Two-year-old Mary Brown rode an orphan train from New York City to McCook, Nebraska, in 1913. Her foster parents, George and Nellie Martin, named her Antoinette Martin. She married Leo Weiler in 1932, and the couple had eight children. It wasn't until 1980 that Toni finally discovered her parents were Irish immigrants named Murphy, who already had one child when she was born. Why her parents placed her in the New York Foundling Hospital remains a mystery, along with the identity of her sibling.
As an adult Toni shared her story as an orphan train rider, speaking to school children and groups and writing about her experiences. She appeared in the PBS American Experience documentary titled "The Orphan Trains." Shortly before her death in 1996, Toni received the Sister Irene award from the Orphan Train Heritage Society of America in recognition of her efforts to preserve the histories of orphan train riders.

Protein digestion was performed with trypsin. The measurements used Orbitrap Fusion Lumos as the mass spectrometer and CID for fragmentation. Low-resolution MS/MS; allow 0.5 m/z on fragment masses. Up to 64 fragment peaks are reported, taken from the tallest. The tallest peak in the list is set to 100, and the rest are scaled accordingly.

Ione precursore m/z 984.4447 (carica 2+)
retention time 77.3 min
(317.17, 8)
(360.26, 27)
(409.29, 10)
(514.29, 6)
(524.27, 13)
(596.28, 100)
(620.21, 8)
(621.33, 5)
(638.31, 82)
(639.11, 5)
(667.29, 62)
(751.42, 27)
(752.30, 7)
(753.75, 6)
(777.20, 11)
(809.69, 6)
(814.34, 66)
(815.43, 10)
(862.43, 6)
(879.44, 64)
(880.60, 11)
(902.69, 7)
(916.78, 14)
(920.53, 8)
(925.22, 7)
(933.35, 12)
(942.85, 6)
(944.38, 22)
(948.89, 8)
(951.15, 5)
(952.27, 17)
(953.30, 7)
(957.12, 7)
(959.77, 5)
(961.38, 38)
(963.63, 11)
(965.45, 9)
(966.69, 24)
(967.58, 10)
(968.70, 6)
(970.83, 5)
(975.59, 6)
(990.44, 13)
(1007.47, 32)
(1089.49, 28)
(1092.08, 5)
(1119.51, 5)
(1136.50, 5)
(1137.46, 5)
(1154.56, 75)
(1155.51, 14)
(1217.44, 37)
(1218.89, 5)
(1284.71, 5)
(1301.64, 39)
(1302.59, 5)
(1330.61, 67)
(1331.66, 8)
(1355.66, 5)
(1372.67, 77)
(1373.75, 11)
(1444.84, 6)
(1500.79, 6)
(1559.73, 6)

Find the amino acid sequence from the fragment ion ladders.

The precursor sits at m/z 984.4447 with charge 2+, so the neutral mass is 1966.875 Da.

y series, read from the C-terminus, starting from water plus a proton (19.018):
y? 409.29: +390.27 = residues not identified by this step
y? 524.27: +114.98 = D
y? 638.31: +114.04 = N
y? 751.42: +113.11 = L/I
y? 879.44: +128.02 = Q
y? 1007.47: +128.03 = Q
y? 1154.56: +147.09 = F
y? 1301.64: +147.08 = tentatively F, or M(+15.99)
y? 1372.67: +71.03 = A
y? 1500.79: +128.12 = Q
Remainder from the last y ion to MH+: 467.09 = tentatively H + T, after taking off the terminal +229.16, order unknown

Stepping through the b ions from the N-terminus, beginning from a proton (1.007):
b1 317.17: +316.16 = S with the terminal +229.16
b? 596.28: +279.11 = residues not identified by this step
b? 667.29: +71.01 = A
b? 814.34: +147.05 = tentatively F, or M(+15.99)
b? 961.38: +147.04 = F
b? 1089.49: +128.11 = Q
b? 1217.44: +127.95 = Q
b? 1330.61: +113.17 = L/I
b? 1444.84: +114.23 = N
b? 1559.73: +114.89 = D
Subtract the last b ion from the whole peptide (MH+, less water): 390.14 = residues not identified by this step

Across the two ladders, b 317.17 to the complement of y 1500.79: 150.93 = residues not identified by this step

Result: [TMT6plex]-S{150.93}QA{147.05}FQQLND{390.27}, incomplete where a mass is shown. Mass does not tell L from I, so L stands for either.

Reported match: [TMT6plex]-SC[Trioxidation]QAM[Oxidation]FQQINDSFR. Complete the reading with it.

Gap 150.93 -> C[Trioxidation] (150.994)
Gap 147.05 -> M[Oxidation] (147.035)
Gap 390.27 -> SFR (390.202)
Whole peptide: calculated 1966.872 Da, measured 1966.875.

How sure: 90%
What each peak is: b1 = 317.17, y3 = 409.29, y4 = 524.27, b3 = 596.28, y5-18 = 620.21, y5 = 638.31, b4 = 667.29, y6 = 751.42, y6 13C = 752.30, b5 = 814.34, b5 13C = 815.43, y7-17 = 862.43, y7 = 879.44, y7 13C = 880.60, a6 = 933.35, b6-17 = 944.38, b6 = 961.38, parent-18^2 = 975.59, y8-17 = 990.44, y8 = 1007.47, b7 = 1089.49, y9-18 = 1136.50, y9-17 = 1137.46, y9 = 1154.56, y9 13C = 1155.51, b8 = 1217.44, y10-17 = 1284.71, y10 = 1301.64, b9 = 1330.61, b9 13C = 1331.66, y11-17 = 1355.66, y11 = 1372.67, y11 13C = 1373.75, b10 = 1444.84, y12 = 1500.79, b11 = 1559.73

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Toni Weiler's son, Robert, donated many of her papers to the Nebraska State Historical Society. The collection includes writings by Toni, scrapbooks, newspaper clippings, correspondence, photographs, and issues of Crossroads, the Orphan Train Heritage Society of America's newsletter.
Toni shortly after she arrived in McCook in 1913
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Toni posed with her foster parents, George and Nellie Martin, in 1913. Foster parents had to sign a document agreeing to provide adequate room and board, education, and medical care for their ward. The New York Foundling Hospital also required that the child be brought up in the Catholic faith.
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Nebraska History Museum